1 Three consecutive digits (3) 2 Twice the sum of the digits of 10d (2) 3 Four times the sum of the digits of 21a (2) 4 Seventeen times 3a (3) 6 12a squared plus 28d (3) 7 Three times the sum of 27d and 28d (2) 8 (161 times 20d) minus the sum of 1a plus 3a (5) 10 (5a plus 8d) divided by four (5) 11 18d reversed (2) 13 13a minus twice 28d. (3) 14 12a x 18a (3) 18 21a minus 28d (2) 20 (Eleven times 1a) minus 12a (3) 22 1a plus 3a minus 12a (2) 24 23 across reversed (3) 25 25a plus one third of 15a (3) 27 The first two digits of 7 across divided by the last digit of 7 across (2) 28 1 across minus 3 across (2)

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01273 555489 07950 710418


“No brilliance is required in law, just common sense and relatively clean fingernails.” – John Mortimer

Below is an addition sum where the numbers 0-9 have been replaced by letters. Your task is to ascertain which digit corresponds to which letter in order to make the addition work. The grid is provided for you to indicate which digit corresponds to each letter.


Mould on walls & ceilings? Mildew on clothes? Streaming windows? Damp atmosphere?

Peter Jones (Sussex) Ltd

Alphametic Puzzle



Thinking about Advertising? call: 01273 299219 • Please mention The Preston Pages when responding to adverts | 33

This space to advertise community events, e.g. fund raising jumbies, classes, rambles etc Or communicate changes of well laid plans NB Need details by 12th of previous month. Call 299 219 or write to us online. We have endeavoured to make sure the information is correct, but we recommend you check with the organisers before attending.


Rainbows, Brownies & Guides: 505906 Stanford Avenue Methodist Church: 565896 Girlguiding Preston Park on 505906 or St Matthias Church: 508178 Age UK Brighton & Hove - 29-31 Prestonville Rd: 01273 720603 Swimming at Surrenden Colin 504858 Choir St Charles, Cumberland Rd: 380366 Jubilee Library: 290800 W.I. - Mrs Sue Handley, County Federation Secretary 01323 442592 Cricket Practice Simon Coomber’s 07971 917524 City Gate Church / Centre: 693807 Scottish country dancing. Carol 564 963 One Church Brighton (OCB), Florence Road Preston Croquet Club - John Munt 562226 Shintaido: 07846752833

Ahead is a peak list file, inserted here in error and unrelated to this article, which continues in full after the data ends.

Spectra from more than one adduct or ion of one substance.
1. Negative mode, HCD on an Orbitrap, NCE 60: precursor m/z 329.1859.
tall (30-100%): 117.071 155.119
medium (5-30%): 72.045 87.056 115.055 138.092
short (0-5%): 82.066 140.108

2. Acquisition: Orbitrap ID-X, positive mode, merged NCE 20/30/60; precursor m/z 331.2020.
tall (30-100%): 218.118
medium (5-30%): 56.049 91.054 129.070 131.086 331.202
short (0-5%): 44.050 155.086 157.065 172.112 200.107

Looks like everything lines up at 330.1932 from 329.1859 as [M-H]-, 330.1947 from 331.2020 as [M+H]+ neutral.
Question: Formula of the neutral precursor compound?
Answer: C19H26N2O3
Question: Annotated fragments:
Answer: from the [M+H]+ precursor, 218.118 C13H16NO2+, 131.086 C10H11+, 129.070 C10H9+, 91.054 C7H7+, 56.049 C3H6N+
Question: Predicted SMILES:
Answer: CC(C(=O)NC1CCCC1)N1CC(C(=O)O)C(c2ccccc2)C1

The Group for unattached people 45+. Every 3rd Monday. Ring for detaIls 01273 736096 OCB Girls Brigade 5-30 - 9.00p.m. Preston Croquet Club 0945 to 12.30. BeginnersOK Badminton Club 7.30-9.30 pm, Brighton and Hove High School Sports Centre off Montpelier Road.


Bell ringing, Church of the Good Shepherd, weekly practice 555954 Stroke Club 3rd Tuesdays Stanford Avenue Methodist Church - 10.15 Women’s Fellowship 2.45pm. Stanford Avenue Methodist Church Feminine Focus 8pm, Stanford Avenue Methodist Church Beavers 6-8yrs 5-6pm, Cubs 8-11 yrs 6.30-7.30, Scouts 11-14yrs 7.30-9pm Stanford Avenue, Methodist Church


We would like to use Preston Particulars to highlight Local Charities & Community Events. Write to us with details: Thank you and ...thank you.

Stretch and Relax 50+, 12-1.30pm, 29-31

Prestonville Rd,720603 Knitting Group 2-3.30pm, 29-31 Prestonville Rd,720603 Holy Communion –short service. 11am Stanford Avenue Methodist Church Caterpillars Toddler Group @ Calvary Hall (Preston Circus-next to Fire Station)1012pm (Term Time) Luncheon Club & Craft Afternoon. Stanford Avenue Methodist Church at 12.30am Brighton Orpheus Choir Varndean High School in term time 7.30-9.30 Girls Brigades from 6pm Stanford Avenue Methodist Church Meditation/Music. 7.30 Prayer Chapel. Stanford Avenue Methodist Church - 3rd Wednesday of each month Little Lambs toddler & baby , 1.30-3pm, Church of the Good Shepherd, Preston Coffee Pot 10.45am at St John’s Church Knoyle Road OCB Zumba 7.00 - 7.45p.m. Parent and Toddler Group Calvary C. Hall, Viaduct Rd, 10-12 (term time) Preston Croquet Club 0945 to 12.30. BeginnersOK